Letters • August 10, 2020


Appreciated what was published

Thank you for the inclusion of the two letters (Catholic Virginian, July 13). I am encouraged by the two women who wrote. Kathleen M. Sullivan expressed what I also believe: our Church should welcome members of the LGBT community because we are all God’s children.

Let us follow the wisdom of Archbishop Jose Gomez, president of the U.S. Conference of Catholic Bishops: “Every person is made in the image and likeness of God.”

I went on to read the letter from Maureen Marroni of Norfolk, and my heart leapt to hear a voice standing with the Black Lives Matter movement and others calling for an end to racism in our country. We share in the shame of how our Black sisters and brothers have been and are treated. I hope our voice as Catholic Christians can help end this sinful past and present.

I also appreciated the articles about those who served and are serving in our Church in southwest Virginia: Father Paul Maier and Melanie Coddington.

I appreciate your service to the diocesan Church. – Kathy Hutson, Abingdon

Catholics remember victims, too

As Catholics, we hold out hope for each soul, taught not to support state execution, aka the death penalty. This is often nearly impossible when young innocents are raped, terrorized, trafficked or murdered. Yet we loyally follow Christ’s example, and that of Pope Francis.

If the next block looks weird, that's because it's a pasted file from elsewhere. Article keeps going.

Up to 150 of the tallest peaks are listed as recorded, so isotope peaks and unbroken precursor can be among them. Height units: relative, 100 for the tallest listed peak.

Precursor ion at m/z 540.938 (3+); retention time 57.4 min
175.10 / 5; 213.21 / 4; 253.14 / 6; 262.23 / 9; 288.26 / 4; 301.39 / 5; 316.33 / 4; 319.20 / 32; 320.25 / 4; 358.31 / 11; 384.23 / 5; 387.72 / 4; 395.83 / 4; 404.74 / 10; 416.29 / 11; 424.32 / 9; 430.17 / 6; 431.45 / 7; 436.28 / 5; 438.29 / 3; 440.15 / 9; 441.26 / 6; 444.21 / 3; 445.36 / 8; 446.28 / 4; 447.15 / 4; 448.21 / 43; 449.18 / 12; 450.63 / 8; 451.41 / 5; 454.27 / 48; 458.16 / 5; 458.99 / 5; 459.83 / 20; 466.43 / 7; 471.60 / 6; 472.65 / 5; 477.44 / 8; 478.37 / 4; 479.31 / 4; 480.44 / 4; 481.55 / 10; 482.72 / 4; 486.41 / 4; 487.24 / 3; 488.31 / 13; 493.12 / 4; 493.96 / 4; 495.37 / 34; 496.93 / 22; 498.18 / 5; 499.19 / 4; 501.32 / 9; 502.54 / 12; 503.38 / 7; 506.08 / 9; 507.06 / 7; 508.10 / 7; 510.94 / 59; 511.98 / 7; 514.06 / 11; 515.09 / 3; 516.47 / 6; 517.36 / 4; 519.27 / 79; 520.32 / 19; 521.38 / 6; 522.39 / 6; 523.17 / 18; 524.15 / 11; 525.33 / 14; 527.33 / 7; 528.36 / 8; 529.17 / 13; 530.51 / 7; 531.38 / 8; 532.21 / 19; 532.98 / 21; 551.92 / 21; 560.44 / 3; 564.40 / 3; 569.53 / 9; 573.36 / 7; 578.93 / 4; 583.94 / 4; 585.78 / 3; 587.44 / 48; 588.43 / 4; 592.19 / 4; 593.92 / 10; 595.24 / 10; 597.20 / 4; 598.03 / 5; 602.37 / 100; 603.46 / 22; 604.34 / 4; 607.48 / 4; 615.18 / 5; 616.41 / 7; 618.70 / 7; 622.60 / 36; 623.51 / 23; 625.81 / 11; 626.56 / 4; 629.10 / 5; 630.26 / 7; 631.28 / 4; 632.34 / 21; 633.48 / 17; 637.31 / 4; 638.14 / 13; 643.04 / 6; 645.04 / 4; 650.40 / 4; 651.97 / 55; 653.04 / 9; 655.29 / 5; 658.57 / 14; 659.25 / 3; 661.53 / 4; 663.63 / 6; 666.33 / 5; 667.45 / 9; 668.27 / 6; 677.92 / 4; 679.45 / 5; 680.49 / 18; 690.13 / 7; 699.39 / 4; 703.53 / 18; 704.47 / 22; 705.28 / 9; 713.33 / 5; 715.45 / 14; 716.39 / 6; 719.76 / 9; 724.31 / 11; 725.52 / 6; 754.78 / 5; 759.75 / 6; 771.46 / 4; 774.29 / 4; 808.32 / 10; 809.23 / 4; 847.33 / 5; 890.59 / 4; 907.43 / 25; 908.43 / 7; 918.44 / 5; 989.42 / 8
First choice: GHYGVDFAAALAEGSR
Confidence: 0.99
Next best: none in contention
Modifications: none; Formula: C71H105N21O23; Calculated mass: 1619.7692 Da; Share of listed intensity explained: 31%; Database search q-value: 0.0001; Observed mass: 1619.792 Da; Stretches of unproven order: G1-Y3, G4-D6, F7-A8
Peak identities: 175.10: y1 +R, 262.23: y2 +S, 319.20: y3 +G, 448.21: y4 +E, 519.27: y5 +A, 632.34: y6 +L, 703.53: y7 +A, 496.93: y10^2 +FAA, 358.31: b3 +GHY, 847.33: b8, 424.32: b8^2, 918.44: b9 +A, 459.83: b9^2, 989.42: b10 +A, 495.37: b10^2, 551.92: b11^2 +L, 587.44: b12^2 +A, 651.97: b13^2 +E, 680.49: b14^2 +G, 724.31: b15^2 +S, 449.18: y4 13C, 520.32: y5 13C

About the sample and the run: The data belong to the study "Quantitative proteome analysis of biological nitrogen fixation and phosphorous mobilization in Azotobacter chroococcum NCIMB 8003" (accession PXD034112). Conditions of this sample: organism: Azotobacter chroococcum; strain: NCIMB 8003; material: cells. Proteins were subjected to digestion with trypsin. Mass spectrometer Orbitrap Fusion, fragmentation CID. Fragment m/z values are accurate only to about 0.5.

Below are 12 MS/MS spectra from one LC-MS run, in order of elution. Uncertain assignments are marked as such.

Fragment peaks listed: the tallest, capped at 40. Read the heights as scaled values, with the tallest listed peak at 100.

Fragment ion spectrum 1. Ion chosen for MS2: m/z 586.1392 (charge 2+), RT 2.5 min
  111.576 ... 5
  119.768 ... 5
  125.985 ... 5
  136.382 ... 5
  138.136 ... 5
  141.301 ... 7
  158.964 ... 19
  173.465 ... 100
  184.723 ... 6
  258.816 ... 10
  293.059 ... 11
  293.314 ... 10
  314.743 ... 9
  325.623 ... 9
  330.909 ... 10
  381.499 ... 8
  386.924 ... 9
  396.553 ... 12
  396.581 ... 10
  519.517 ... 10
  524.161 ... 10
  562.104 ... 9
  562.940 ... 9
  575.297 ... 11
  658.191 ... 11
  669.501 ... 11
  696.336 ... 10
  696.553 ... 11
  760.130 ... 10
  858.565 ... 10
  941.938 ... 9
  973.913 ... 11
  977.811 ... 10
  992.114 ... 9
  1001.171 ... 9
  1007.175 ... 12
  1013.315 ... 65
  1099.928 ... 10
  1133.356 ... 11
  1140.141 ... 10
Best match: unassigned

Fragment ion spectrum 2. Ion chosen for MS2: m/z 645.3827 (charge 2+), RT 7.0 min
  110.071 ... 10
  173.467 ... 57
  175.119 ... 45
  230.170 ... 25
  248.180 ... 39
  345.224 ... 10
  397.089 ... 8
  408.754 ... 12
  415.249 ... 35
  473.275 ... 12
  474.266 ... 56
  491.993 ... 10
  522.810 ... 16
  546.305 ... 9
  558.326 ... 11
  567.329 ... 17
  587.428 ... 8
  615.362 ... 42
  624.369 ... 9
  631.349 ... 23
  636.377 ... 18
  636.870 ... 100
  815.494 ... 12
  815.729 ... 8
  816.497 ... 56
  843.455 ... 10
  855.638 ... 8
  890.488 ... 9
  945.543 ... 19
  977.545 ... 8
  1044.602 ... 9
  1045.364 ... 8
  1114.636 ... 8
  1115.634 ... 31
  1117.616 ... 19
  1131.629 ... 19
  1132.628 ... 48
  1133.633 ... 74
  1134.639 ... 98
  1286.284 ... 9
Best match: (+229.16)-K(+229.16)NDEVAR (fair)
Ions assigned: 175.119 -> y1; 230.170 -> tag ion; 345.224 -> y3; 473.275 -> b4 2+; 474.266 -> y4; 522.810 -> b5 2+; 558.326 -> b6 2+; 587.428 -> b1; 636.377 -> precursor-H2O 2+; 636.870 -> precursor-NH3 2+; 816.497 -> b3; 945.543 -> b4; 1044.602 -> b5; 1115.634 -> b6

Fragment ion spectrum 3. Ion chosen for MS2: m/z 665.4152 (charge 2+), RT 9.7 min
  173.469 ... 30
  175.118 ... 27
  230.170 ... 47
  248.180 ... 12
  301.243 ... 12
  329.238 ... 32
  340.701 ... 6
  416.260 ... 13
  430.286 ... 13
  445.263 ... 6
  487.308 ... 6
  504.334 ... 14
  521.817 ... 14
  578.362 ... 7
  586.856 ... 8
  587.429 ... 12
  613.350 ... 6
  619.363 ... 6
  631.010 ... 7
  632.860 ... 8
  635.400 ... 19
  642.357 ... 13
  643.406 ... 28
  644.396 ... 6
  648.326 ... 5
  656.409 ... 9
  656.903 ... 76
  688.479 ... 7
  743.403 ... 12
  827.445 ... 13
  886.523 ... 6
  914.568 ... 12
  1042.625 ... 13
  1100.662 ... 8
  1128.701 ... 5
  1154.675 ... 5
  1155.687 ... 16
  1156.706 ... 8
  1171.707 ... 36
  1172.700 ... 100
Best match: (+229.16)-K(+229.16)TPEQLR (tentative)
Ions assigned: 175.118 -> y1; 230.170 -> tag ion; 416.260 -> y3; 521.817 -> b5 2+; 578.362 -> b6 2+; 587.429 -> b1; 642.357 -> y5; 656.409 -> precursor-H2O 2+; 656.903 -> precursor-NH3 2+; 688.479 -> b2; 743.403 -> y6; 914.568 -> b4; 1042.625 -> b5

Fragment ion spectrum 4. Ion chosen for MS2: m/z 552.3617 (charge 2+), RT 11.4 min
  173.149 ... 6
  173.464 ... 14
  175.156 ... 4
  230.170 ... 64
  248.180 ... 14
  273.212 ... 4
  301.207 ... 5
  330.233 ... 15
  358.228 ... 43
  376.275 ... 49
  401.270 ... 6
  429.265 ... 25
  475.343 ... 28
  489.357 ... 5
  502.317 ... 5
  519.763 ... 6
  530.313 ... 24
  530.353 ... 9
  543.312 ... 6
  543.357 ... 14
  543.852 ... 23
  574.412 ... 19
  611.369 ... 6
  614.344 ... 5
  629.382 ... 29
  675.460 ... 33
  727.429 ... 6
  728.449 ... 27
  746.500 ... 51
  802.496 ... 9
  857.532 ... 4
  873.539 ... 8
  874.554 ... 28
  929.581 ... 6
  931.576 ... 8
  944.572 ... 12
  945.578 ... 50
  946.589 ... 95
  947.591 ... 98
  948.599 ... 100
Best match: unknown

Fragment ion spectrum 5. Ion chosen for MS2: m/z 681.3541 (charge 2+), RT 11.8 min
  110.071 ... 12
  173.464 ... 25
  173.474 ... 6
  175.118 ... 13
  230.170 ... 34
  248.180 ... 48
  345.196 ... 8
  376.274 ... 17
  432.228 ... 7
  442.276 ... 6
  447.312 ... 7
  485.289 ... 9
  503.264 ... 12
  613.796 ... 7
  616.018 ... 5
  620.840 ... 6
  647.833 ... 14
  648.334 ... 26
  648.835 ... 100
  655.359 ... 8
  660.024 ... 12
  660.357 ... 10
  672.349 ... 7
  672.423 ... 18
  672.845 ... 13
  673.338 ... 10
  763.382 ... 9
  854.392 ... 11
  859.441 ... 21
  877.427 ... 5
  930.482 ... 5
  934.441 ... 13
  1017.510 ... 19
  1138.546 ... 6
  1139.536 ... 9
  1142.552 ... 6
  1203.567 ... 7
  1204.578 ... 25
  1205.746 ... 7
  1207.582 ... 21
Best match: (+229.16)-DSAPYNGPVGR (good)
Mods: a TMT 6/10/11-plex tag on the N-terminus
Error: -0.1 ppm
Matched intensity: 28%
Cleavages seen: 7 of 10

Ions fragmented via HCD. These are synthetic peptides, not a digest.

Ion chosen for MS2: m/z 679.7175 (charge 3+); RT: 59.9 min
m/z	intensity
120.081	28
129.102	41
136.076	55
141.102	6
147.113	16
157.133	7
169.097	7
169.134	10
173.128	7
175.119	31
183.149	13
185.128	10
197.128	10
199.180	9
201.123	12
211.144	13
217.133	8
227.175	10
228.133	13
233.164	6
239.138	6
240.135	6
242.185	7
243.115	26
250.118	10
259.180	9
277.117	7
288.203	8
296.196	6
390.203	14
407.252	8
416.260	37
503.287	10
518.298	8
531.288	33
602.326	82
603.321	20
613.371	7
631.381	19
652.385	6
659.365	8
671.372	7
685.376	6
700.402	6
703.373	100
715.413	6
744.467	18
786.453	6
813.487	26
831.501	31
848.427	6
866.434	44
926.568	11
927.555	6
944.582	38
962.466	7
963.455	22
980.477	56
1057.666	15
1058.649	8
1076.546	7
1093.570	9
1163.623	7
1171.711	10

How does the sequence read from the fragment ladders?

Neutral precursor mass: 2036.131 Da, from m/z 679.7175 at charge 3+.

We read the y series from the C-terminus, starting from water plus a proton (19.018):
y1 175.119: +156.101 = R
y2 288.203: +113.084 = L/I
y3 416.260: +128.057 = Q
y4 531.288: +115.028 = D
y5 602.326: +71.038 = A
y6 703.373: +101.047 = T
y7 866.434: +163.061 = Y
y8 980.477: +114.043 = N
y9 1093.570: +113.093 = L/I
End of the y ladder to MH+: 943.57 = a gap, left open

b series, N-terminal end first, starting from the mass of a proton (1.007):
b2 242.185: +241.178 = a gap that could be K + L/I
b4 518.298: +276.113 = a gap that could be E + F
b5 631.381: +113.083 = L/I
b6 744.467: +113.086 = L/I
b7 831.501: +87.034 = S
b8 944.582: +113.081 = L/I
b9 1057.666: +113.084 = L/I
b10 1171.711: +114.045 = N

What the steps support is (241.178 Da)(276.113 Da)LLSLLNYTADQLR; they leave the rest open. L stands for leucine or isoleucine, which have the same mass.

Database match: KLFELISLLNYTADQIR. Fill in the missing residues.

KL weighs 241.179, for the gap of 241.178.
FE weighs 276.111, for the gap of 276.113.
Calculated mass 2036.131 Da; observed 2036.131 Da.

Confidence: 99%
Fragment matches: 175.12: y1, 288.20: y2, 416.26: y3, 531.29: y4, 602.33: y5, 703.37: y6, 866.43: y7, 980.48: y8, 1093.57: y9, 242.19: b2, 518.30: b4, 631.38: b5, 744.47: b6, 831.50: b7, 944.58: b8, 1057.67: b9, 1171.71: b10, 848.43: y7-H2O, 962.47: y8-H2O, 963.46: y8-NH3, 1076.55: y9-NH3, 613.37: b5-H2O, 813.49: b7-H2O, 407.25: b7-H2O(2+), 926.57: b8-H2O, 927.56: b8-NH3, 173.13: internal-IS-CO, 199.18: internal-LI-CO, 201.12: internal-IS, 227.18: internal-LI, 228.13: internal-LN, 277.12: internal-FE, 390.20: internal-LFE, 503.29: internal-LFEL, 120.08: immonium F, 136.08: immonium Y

A friend asked, “What about the victims? Doesn’t anyone care about them?” I found that question deeply relevant.

Sadly, amid the outcry against state execution, victims often go unnamed, many having been murdered decades ago, while newly penitent prisoners on death row have had those decades to reform, becoming models of peace. I believe this is possible — that God continually calls all to grace.

Recently, before his execution, a reformed prisoner had time to recite a famous poem after much activism failed to save him. Yet the heart also breaks for victims, brutally murdered, buried long ago, with no friends or media to mourn their slaying, no time for poetry as they left the earth, some with less than 12 years around the sun to ready themselves for Paradise.

I’m a poet, deeply saddened that the murderer’s victims, executed without warning, never had any such moment of grace to contemplate the divine poetry of their lives. All families in mourning should know that Catholics whisper a prayer for them, too.

The graves of the innocent cry out. To all the slain, “May flights of angels send thee to thy rest.” – Kathryn Forrester Thro, Norfolk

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